Broadway Financial in Los Angeles announced former MUFG Union Bank executive Erin Selleck has joined its board, serving on the audit, loan and compliance committees. Broadway expanded its board to seven directors to create a seat for her.
In Case You Missed It
Not the Same: Maybe Wall Street should embrace the differences between men and women instead of acting like they're completely the same. The suggestion comes from John LeFevre, the man behind the Twitter handle @GSElevator, an outrageous but reliably funny parody of Wall Street banking culture. In a post about why women don't get promoted on Wall Street, he asserts that the pressure on companies to hire and promote women is proving to be pointless and it's time to make substantive changes in company policy and corporate culture. To do that, embrace women's priorities outside the workplace, he says. "Supporting women who choose family and a healthy work/life balance is the only way to get more women into senior positions, and that's the only way to change the corporate culture." (LeFevre, who has tweeted anonymously for years, has never worked at Goldman Sachs; he was a former bond exec at Citigroup.)
Transparency in Social Finance: How can financial services companies help close the investment gap in developing countries? BNY Mellon's Karen Peetz, argues they need to make the current range of investment opportunities and their varying levels of social impact clearer for investors. There's $22 trillion in social finance investments today that is, "socially responsible investing" driven by social and environmental impact as well as financial returns according to BNY Mellon research. Peetz says that more investors would consider getting involved in social finance, if the industry could find a way to address the lack of products that meet investor risk and return requirements. Peetz ranked second on American Banker's 2014 list of the Most Powerful Women in Banking.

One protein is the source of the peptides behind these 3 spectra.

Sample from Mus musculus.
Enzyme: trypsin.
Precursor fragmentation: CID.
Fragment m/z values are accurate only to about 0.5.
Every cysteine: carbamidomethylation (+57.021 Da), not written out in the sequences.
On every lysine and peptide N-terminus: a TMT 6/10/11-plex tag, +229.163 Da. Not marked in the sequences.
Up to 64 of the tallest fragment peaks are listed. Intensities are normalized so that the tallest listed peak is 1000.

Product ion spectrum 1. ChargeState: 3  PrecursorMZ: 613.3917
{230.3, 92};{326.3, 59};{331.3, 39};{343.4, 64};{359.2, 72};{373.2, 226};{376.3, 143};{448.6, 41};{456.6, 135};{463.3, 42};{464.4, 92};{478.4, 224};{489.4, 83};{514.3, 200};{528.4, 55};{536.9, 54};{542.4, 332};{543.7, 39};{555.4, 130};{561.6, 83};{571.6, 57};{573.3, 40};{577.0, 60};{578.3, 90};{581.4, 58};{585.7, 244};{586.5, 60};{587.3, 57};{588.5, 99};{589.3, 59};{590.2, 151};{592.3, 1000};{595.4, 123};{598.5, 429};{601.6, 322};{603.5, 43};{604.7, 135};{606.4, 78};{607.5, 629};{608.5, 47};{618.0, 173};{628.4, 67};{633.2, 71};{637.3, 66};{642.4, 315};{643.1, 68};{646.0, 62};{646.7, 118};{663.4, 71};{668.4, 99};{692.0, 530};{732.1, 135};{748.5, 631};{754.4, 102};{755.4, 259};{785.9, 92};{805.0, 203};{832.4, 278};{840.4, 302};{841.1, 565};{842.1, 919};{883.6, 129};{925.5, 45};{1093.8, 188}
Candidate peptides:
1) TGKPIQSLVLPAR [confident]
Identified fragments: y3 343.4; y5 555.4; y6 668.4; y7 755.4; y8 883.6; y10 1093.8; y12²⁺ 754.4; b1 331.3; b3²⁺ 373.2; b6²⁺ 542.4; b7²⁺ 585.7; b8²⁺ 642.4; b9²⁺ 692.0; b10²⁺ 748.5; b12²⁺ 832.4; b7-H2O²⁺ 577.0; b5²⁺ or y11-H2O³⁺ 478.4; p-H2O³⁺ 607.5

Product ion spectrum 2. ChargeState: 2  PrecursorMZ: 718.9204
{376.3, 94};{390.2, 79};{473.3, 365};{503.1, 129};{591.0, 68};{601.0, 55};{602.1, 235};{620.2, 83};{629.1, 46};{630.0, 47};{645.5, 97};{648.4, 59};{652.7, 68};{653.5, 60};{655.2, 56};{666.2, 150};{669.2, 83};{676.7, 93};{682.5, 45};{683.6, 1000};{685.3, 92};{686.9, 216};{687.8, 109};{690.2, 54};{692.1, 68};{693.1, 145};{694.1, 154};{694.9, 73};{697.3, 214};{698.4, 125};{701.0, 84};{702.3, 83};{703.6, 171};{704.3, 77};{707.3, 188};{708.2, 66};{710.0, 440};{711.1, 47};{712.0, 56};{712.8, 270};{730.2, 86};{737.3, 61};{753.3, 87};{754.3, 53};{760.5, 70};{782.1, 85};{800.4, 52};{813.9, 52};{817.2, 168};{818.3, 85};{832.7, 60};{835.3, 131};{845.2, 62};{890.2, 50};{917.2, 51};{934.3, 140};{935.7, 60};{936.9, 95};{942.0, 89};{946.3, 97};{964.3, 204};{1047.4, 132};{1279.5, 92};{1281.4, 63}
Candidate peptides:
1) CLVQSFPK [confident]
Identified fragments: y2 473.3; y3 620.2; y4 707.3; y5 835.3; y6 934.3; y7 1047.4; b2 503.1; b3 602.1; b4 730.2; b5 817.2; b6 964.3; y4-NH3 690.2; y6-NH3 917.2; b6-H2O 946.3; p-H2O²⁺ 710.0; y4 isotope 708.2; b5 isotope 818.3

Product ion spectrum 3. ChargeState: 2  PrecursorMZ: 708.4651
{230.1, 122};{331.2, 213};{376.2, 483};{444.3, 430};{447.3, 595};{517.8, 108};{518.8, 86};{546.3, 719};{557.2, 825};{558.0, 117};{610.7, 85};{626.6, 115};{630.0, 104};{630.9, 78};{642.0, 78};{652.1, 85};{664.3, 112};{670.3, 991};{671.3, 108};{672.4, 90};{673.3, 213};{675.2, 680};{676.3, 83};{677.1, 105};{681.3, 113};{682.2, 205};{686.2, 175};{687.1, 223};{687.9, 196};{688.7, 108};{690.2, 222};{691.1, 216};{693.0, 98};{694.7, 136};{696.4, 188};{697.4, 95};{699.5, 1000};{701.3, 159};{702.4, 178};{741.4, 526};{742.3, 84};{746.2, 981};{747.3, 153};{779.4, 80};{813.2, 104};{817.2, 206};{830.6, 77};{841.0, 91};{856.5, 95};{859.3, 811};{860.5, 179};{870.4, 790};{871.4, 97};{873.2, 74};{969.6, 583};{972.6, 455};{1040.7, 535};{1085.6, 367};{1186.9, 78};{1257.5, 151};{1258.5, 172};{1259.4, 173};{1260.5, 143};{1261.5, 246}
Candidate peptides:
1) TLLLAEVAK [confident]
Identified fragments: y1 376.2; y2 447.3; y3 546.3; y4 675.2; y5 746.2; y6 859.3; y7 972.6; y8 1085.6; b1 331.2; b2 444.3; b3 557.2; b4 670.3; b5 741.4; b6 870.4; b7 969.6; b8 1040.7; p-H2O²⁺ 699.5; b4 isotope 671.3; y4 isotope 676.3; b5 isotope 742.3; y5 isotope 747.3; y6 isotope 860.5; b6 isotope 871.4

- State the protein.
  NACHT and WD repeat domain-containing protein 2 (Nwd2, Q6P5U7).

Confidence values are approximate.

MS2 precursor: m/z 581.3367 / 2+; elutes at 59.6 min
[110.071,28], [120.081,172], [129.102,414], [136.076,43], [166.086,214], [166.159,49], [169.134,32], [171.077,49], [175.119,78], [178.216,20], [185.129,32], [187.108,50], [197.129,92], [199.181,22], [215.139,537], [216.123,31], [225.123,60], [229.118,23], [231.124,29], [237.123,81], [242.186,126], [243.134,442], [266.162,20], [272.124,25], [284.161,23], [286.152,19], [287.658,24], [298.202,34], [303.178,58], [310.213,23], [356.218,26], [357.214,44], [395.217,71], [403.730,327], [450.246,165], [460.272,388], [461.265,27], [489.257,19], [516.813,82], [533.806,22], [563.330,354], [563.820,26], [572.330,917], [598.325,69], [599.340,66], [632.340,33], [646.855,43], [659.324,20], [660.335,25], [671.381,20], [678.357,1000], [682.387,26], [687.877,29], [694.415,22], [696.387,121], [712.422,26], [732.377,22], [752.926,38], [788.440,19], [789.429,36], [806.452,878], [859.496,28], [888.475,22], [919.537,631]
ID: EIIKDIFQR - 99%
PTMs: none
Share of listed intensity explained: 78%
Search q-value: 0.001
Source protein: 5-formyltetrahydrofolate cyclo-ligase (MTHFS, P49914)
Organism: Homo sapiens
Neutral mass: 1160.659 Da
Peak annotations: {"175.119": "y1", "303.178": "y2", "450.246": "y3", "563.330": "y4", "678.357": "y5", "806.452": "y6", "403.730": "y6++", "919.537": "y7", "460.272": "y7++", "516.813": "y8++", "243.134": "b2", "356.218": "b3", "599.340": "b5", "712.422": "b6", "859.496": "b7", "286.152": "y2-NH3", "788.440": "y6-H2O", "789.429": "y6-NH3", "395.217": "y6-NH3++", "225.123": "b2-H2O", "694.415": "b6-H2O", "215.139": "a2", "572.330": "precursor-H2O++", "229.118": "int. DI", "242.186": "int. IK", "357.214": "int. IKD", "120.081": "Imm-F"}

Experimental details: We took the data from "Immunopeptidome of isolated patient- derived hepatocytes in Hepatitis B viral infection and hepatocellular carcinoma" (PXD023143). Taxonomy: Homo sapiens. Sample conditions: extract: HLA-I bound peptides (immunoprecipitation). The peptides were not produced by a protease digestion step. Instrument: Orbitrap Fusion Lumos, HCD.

More Manbassadors: The men-for-women movement is growing. There's an increasing number of university campuses with male-dominated student populations running all-male gender equality clubs. Wharton just founded The 22s, named after the pay gap between men and women. Others include the Manbassadors at Harvard and WIMmen at Stanford."One of the key ideas behind the group was we wanted to dispel the notion that gender equality is a women's issue," said Simran Singh, who graduated from Wharton this year and now works as a senior product manager for VMware. "We wanted to show that it's a universal issue."
Meryl's Movie Mission: A script development program for female screenwriters over the age of 40, The Writers Lab, selected 12 participants for its first lab on Monday. The program, funded by Meryl Streep, received more than 3,500 submissions. The lab will take place in mid-September on Lake George at the Wiawaka Center, a women's retreat center that's been running since 1903. You can see the names of the writers and mentors here.
One more thing Roller derby on ESPN. Really?